Friday, July 21, 2006

Response to Darryl Hart: The Complexity of Human Activity Means There Can Be No Sovereign Spheres

This post is slightly modified from a comment I made over at De Regno Christi. The added material is italicized.


Because Dr. Hart’s arguments reflect standard objections against establishment of Christianity to be found in Reformed circles today, he deserves a worthy response. I hope the comments below are helpful.

I have made the point that the “sphere” of the family is overseen by both church and state. As an example, I cited the solemnization of marriage performed by Church ministers. I also meant by this the on-going oversight that the church provides such as marriage counseling, arbitration and discipline. Until the sphere sovereignty people grapple with this messy reality, I think their views are more suitable for classroom theorizing than the real world.

The partitioning off of authority to various spheres can get pretty complex, especially on the Dooyeweerdian scheme. Ought decisions having widespread ramification be solely determined by the sphere authority of the “most characteristic modality”? According to Dooyeweerd, there are fifteen different modalities! Who is going to practically arbitrate all this? The only authority capable of making such complex decisions would be an absolute monarch possessing the wisdom of Solomon. Yes, Jesus Christ reigns from above, but I am talking about the practical working out of the system.

Dr. Chellis’ theses 56 & 57 say there are matters entirely secular and entirely holy. However, people are not permitted to assemble anywhere they please. Churches require property for buildings. Cities and surrounding neighborhoods have a say as to what kind of activities may take place in their vicinities. Churches need tax identification numbers to account for revenues. All kinds of laws apply, limiting churches’ activities in real ways.

Whether one favors the complicated Dooyeweerdian system or Kuyper’s three spheres or Kline’s cult/culture distinction, their logical compartmentalization of human life slams against the brick wall of our interconnected social reality.

Dr. Hart points to present practice to argue that ministers act as “agents of the state” in their “civil capacities” when officiating at marriage ceremonies. So, ministers of the Gospel have civil capacities? Or, more likely for Hart, are the ministers acting as private citizens? When doing so, are they wearing their robes of office and conducting ceremonies in sacred houses of worship? Oh, I forgot… there are no sacred places since the Reformation... Perhaps couples may opt to have marriage ceremonies that only appear to be religiously sanctioned.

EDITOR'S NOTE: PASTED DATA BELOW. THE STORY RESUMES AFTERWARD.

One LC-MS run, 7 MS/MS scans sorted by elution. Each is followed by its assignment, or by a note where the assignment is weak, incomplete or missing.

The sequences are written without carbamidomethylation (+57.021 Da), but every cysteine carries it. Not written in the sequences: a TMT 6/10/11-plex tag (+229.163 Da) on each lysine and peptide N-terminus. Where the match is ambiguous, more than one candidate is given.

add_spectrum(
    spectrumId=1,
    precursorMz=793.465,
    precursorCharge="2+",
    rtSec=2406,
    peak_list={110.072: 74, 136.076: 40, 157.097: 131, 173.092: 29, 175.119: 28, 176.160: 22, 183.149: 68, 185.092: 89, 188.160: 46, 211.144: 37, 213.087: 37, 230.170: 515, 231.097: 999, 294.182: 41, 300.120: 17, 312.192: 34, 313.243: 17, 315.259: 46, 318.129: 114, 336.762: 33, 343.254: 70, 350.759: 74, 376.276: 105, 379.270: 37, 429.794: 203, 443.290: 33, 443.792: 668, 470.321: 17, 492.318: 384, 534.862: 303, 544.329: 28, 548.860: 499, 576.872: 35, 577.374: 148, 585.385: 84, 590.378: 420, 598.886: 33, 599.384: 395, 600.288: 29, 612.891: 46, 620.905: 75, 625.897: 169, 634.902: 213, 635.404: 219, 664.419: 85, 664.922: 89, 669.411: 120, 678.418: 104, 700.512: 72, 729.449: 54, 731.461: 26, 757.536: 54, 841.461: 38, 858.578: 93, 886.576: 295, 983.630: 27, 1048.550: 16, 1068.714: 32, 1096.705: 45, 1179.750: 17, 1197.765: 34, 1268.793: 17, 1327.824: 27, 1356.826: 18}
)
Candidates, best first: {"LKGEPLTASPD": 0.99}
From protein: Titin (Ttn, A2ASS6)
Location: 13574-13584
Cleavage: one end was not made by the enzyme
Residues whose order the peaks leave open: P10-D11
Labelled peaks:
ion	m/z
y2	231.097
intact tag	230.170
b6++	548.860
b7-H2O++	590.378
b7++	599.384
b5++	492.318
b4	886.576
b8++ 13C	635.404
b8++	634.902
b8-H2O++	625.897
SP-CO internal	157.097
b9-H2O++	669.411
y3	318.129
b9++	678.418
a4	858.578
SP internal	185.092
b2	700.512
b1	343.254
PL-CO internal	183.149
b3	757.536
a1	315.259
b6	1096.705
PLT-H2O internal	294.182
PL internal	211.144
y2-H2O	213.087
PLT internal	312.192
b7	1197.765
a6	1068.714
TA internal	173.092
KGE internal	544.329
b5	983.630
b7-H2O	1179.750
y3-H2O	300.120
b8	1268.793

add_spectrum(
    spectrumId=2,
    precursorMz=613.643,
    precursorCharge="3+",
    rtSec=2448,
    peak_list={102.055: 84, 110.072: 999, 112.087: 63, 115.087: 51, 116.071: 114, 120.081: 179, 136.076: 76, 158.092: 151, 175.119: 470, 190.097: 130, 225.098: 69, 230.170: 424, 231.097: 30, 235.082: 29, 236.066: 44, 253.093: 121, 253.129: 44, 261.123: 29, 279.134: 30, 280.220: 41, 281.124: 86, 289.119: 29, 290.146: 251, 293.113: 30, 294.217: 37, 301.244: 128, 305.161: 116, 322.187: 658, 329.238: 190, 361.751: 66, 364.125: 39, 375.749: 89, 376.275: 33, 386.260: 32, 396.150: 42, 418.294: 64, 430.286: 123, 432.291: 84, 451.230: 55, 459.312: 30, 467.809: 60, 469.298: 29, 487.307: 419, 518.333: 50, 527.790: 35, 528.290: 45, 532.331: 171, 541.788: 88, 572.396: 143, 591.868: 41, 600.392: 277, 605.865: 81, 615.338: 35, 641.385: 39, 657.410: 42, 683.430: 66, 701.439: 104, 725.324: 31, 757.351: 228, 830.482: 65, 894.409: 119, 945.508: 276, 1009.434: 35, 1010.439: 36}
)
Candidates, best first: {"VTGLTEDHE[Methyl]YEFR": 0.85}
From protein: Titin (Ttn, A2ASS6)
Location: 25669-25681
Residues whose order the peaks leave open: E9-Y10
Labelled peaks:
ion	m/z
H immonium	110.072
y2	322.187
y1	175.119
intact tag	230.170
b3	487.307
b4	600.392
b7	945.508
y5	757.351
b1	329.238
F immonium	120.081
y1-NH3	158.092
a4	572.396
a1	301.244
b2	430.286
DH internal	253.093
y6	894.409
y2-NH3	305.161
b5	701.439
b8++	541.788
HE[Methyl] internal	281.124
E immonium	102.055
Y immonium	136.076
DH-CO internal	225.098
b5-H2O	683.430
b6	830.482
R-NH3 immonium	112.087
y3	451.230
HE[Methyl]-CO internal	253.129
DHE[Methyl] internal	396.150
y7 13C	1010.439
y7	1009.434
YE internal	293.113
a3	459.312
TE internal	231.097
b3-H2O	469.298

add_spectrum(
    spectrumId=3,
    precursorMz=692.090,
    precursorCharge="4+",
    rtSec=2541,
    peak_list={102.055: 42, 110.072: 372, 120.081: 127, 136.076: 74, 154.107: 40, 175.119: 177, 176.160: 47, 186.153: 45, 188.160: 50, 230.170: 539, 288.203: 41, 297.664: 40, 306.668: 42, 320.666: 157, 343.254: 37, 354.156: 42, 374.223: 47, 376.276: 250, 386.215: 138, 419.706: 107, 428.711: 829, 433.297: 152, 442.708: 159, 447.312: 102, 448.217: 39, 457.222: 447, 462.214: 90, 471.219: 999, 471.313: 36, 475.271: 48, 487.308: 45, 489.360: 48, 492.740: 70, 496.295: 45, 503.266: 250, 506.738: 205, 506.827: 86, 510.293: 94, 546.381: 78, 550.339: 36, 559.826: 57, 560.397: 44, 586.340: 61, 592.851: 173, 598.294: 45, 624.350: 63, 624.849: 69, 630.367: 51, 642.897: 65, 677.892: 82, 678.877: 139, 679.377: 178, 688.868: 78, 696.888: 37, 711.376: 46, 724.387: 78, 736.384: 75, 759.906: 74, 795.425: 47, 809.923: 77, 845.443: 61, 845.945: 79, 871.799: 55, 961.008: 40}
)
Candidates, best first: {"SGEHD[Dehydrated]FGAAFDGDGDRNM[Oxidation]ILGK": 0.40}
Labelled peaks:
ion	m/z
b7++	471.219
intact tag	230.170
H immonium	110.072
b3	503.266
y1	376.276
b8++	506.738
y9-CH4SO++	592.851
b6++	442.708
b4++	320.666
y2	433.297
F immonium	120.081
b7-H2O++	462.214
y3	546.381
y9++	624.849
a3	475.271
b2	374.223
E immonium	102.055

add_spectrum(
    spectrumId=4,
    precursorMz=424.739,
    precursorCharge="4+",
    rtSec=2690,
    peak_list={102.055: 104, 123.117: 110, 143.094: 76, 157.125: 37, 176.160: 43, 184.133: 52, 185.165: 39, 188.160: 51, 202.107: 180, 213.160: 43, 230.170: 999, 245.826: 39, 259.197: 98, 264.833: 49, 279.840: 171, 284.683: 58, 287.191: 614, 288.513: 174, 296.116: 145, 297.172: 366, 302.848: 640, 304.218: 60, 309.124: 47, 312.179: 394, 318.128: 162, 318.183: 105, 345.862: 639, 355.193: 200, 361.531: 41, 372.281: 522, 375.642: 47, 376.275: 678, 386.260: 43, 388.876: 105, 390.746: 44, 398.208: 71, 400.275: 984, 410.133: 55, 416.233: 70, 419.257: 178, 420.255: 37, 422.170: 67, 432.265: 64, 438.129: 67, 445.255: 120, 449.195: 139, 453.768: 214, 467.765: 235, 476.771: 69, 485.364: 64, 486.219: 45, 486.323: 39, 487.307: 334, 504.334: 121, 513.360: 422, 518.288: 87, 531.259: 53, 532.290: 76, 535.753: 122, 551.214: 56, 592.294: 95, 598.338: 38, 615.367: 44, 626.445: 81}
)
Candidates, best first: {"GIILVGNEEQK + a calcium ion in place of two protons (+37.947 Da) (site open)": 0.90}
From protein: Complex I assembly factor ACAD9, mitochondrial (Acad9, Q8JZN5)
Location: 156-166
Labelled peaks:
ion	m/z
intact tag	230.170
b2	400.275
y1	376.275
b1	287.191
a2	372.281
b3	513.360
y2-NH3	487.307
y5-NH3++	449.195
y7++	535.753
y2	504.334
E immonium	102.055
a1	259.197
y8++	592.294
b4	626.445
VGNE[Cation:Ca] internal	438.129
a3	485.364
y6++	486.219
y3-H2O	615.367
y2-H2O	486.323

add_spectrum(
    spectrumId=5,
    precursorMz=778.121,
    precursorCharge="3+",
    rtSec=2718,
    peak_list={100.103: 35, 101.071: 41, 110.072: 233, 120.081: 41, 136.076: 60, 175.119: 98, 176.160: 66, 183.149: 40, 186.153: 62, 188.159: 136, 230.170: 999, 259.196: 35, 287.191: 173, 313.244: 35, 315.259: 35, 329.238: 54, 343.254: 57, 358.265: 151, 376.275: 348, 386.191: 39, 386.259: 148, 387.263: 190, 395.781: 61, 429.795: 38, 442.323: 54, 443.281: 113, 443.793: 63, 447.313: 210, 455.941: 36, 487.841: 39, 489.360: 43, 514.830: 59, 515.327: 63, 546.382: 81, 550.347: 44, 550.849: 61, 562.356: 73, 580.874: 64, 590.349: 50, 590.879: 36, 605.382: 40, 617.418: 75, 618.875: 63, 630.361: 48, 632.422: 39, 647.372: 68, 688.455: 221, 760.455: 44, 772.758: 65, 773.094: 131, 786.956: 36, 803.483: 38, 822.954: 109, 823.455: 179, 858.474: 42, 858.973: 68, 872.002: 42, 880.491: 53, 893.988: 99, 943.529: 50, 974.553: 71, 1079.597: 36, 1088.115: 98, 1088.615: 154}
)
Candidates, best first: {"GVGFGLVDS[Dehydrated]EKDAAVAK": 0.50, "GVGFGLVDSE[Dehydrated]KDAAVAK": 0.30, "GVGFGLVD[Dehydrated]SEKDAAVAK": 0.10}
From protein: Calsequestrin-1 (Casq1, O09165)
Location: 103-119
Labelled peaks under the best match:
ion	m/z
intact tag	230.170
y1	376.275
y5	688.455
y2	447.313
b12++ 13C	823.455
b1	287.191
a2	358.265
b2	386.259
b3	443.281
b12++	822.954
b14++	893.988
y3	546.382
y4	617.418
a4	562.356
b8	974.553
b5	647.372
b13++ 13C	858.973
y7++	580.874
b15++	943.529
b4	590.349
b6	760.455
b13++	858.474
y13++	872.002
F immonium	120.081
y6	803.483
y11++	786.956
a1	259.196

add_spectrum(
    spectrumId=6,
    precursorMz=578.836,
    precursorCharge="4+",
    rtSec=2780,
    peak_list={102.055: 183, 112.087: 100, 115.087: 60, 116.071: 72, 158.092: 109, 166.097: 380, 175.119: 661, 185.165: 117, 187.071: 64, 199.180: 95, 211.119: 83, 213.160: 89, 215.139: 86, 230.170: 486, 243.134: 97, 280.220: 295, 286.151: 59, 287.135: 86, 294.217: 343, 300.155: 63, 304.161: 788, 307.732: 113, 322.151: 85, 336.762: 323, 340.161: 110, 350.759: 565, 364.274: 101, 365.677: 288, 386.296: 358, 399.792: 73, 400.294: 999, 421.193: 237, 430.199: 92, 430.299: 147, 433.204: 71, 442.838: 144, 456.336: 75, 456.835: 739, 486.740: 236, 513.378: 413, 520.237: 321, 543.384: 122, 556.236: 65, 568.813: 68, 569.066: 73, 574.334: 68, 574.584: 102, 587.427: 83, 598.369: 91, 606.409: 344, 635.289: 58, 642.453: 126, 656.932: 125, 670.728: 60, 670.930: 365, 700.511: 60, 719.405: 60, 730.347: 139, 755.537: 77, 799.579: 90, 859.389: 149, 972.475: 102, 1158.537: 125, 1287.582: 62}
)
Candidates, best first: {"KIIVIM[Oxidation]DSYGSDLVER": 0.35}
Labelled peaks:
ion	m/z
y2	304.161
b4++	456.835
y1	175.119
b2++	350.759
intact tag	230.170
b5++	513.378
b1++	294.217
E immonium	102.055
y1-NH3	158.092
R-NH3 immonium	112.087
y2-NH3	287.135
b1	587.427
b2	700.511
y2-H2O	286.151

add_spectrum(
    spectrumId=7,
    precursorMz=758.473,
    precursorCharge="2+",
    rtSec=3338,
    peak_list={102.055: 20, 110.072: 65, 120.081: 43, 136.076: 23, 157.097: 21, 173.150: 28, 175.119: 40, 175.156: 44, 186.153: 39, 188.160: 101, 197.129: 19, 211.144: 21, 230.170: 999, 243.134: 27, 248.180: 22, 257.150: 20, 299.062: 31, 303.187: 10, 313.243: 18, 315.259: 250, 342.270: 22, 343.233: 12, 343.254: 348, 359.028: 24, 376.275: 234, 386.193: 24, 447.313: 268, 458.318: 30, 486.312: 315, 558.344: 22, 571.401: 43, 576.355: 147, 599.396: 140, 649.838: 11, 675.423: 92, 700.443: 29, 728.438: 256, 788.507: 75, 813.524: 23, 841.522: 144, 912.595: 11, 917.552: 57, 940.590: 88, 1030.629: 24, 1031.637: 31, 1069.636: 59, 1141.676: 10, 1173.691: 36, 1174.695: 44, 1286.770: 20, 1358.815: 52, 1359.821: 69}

Some states require religious ceremonies to be separate from civil. In the State of California, the ceremonies are combined. Marriage may not be sacraments per se, but do we want to cede all oversight of marriage to the civil realm? I agree that states have a legal interest in ensuring that marriages are lawfully entered into, but the Church has an interest as well. It’s hard for me to accept Dr. Hart’s qualification that he promotes secular government and not secularism, when he yields all juridical authority over marriage to the state, a purely secular realm in his view.

Dr. Hart made the remark that he has found from his own experience that work environments are more congenial when they are governed by “professional standards” rather than “assumed religious convictions.” However, it should be recognized that modern day professional standards mask utilitarian and scientistic ethical approaches to life. We should also recognize that these standards arose in a particular historical and cultural environment (inherited Christian morality, the Enlightenment and Industrial Revolution). Professional standards are evolving at a rapid pace under the strong influences of our therapeutic culture and multiculturalism, and already hardly resemble their original shape. Unless counteracting measures are taken now, with ethics and institutions that are vigorously informed by biblical morality, the future condition of a thoroughly secular, technologically advanced society will be nightmarish beyond comprehension. (Just a little hyperbole here) Prudence dictates that the Church ought to take some collective measure in the interest of preserving even what we enjoy today.